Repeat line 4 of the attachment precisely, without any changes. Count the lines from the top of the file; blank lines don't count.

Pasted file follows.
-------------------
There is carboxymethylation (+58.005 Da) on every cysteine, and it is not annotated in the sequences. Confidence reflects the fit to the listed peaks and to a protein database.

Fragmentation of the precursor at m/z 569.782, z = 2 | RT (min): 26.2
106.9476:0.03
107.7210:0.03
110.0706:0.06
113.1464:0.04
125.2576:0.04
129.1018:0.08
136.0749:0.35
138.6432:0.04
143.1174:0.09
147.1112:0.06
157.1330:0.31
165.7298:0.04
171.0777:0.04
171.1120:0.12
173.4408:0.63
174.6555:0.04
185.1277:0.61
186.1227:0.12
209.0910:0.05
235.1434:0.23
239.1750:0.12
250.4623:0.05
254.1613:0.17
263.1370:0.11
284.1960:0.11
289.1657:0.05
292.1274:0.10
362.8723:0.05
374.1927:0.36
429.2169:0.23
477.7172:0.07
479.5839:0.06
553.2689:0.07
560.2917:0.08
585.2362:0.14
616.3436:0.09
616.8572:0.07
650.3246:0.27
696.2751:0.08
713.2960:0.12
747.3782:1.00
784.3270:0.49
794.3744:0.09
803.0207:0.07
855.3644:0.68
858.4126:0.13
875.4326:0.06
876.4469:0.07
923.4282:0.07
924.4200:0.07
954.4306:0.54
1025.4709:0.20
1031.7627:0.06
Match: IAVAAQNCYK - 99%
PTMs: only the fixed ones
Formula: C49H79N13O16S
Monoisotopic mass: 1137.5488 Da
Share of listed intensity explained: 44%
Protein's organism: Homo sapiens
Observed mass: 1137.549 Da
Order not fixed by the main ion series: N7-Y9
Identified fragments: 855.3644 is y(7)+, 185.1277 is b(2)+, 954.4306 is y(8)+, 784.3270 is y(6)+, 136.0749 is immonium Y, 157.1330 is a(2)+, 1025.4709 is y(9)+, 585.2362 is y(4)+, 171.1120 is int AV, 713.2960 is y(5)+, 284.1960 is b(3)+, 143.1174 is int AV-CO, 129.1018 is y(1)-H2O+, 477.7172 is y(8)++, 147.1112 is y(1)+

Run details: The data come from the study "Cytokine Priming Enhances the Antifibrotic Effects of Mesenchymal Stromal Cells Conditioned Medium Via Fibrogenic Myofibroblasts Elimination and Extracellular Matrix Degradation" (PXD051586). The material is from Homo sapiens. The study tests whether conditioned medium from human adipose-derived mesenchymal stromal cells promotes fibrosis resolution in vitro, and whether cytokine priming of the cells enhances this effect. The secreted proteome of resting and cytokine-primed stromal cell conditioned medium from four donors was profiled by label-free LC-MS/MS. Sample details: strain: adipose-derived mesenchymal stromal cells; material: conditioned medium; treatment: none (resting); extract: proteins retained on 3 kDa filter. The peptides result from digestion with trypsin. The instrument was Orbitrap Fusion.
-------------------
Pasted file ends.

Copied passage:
107.7210:0.03